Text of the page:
It’s a beautiful day in 1985 in Hill Valley, California. A teenage lad named Marty is a less than stellar student whose home life is also not the healthiest. In fact one of Marty’s greatest anxieties is that he will turn out like his parents. Interestingly, one of Marty’s friends is an eccentric scientist named Doc. Doc’s most recent crazy project is attempting to build a time machine housed in a DeLorean sports car. The next thing you know Marty is driving this high performance car when it suddenly sends him “Back to the Future!” 1955 to be exact. And thus begins a journey of recalibrating the past in a way that changes the course of his parents’ – and subsequently Marty’s – life forever.
My guess is that if each of us had access to a time machine we would probably make a few different choices. Yet my sense is that if we did have a time machine at our disposal, we would just as likely use it to return to a time that we would love to experience again. Ah, nostalgia! That longing or desire for a time in our past that we remember with great affection. There of course is another side to nostalgia.
Albeit not perfect, I had a great childhood. Although I would make some “better choices” college was awesome. While I would do a few things different, I absolutely loved being a parent to school age children. With almost every season of my life I can make similar statements. And it is absolutely delightful to reminisce nostalgically about each and every one of them. Yet when I’m really honest I know that my rear view mirror is clouded with romanticism. That of course is the other side of nostalgia.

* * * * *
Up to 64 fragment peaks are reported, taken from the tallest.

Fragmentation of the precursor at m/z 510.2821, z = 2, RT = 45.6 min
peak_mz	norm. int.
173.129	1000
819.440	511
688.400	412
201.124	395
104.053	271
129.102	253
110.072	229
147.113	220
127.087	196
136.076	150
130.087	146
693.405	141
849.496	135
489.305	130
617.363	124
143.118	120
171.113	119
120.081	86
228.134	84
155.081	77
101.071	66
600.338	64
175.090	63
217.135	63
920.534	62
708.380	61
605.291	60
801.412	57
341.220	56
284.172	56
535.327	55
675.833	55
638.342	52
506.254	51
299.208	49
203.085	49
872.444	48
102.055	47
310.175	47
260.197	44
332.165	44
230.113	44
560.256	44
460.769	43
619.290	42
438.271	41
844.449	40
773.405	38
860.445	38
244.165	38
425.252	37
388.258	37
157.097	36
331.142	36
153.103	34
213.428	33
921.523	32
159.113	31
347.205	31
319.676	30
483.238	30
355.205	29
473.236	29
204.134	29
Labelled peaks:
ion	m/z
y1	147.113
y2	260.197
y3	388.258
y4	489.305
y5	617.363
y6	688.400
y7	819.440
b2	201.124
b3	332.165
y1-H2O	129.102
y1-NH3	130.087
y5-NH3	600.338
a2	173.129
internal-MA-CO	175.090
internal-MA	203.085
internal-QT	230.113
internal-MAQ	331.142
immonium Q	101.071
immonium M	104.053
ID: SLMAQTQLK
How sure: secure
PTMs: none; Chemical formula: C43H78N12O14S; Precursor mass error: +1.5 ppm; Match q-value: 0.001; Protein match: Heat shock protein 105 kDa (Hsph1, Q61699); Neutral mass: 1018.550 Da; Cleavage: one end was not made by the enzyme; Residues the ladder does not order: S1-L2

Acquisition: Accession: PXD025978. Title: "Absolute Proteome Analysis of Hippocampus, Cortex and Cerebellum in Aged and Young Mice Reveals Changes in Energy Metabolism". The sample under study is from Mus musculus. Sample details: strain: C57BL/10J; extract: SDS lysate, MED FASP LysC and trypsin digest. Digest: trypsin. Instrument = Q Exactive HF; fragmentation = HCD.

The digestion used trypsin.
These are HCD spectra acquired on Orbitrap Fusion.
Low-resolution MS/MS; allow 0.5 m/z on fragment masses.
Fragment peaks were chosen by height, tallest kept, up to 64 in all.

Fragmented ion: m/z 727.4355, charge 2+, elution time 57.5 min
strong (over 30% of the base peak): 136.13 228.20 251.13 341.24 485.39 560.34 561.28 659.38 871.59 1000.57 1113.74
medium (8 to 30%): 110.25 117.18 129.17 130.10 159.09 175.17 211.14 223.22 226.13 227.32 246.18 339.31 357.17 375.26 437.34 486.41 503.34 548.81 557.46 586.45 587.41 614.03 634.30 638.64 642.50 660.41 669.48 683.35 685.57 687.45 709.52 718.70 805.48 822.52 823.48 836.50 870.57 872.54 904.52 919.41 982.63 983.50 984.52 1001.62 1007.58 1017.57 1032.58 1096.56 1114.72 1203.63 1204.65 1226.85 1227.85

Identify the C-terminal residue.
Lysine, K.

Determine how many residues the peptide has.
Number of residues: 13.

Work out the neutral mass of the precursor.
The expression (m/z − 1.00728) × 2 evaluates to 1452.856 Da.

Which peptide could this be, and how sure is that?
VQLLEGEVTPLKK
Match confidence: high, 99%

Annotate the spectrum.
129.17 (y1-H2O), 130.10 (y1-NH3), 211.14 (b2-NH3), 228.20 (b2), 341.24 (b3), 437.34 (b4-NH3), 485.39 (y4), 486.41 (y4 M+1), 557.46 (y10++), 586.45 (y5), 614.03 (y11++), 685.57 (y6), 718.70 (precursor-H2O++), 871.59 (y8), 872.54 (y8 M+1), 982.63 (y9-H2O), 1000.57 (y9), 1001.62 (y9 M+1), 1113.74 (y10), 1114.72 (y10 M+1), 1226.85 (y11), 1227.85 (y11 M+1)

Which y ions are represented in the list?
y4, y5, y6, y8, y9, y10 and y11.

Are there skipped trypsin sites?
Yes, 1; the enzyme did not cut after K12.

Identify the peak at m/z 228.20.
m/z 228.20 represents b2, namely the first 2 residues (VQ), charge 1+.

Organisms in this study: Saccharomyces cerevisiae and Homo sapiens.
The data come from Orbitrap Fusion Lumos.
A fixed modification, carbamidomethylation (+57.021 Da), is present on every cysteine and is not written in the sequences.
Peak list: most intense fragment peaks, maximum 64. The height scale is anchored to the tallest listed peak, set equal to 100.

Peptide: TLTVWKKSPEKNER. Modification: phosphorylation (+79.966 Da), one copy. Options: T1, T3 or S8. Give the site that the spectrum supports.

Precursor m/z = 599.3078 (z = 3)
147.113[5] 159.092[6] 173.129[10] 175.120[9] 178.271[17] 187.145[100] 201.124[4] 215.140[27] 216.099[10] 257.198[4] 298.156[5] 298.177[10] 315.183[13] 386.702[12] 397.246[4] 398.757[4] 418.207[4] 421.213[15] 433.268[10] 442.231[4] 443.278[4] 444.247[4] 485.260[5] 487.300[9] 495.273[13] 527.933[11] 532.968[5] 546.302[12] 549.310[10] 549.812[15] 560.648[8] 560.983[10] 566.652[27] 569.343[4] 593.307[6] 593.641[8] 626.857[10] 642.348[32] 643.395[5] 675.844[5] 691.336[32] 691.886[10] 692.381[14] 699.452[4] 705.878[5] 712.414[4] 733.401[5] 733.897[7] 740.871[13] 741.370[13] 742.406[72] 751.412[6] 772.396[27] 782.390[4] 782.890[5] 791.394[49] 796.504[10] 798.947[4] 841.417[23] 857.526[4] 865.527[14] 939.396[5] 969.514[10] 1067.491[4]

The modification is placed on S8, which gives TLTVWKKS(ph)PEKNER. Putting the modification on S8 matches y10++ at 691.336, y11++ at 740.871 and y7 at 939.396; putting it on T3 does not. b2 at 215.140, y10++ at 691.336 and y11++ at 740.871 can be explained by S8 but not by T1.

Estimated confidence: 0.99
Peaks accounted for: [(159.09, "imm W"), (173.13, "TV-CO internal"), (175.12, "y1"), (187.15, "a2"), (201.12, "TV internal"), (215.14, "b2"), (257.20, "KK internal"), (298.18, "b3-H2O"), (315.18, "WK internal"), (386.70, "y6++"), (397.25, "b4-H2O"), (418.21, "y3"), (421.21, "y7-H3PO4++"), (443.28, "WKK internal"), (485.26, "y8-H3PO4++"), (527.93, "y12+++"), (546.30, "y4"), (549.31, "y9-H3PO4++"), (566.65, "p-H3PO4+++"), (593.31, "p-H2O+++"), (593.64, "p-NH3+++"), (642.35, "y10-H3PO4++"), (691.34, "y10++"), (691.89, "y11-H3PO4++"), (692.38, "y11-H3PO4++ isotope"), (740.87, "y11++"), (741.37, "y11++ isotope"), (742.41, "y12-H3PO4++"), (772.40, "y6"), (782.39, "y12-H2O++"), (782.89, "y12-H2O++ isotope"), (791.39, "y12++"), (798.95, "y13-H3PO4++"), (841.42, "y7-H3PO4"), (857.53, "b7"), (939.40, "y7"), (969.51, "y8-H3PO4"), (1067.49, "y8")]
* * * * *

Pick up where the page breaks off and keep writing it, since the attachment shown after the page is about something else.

I can’t tell you the number of times individuals or groups that I have lead made some form of the statement, “Why can’t we just go back…” I, too, know that desire all too well. However I recognize that the person or community is looking through a romanticized lens. Yes, there were great moments, great experiences, and those are to be cherished. Yet upon deeper reflection we can also see things that through time, experience and broader exposure it is clearly a good thing we have left them behind. For example, when Church folk say to me, “I wish we could go back…” I respond as compassionately as possible, “I just want to remind you how badly a significant number of humans were treated during the time you are referring to.”
Yes, there are many things of our individual and collective history that are worthy of remembering fondly. However the paradigm that the past was wonderful, the present has significant challenges and the future is unknown, and as such, very unsettling, has the potential to miss both this moment and all the possibilities of the future ones. As I have written, taught and spoken on a great deal, especially during the pandemic, we all get three days: Yesterday, Today and Tomorrow. Each has its value. Yesterday has much to cherish, AND to learn from. Today has so much to embrace, AND to learn from. Tomorrow has so much possibility, especially if we are intentional about truly learning from the other two days. In my experience the best way to lean into all three days is to have good truth-telling elders, accountability companions, and visionary partners in your life.
There is no going back. As one of my great mentor theologians taught me, “The Spirit always leads forward!” Likewise one of my favorite leadership coaches drilled into me, “One eye on your history, one eye on what’s happening right now, both eyes looking to the horizon!”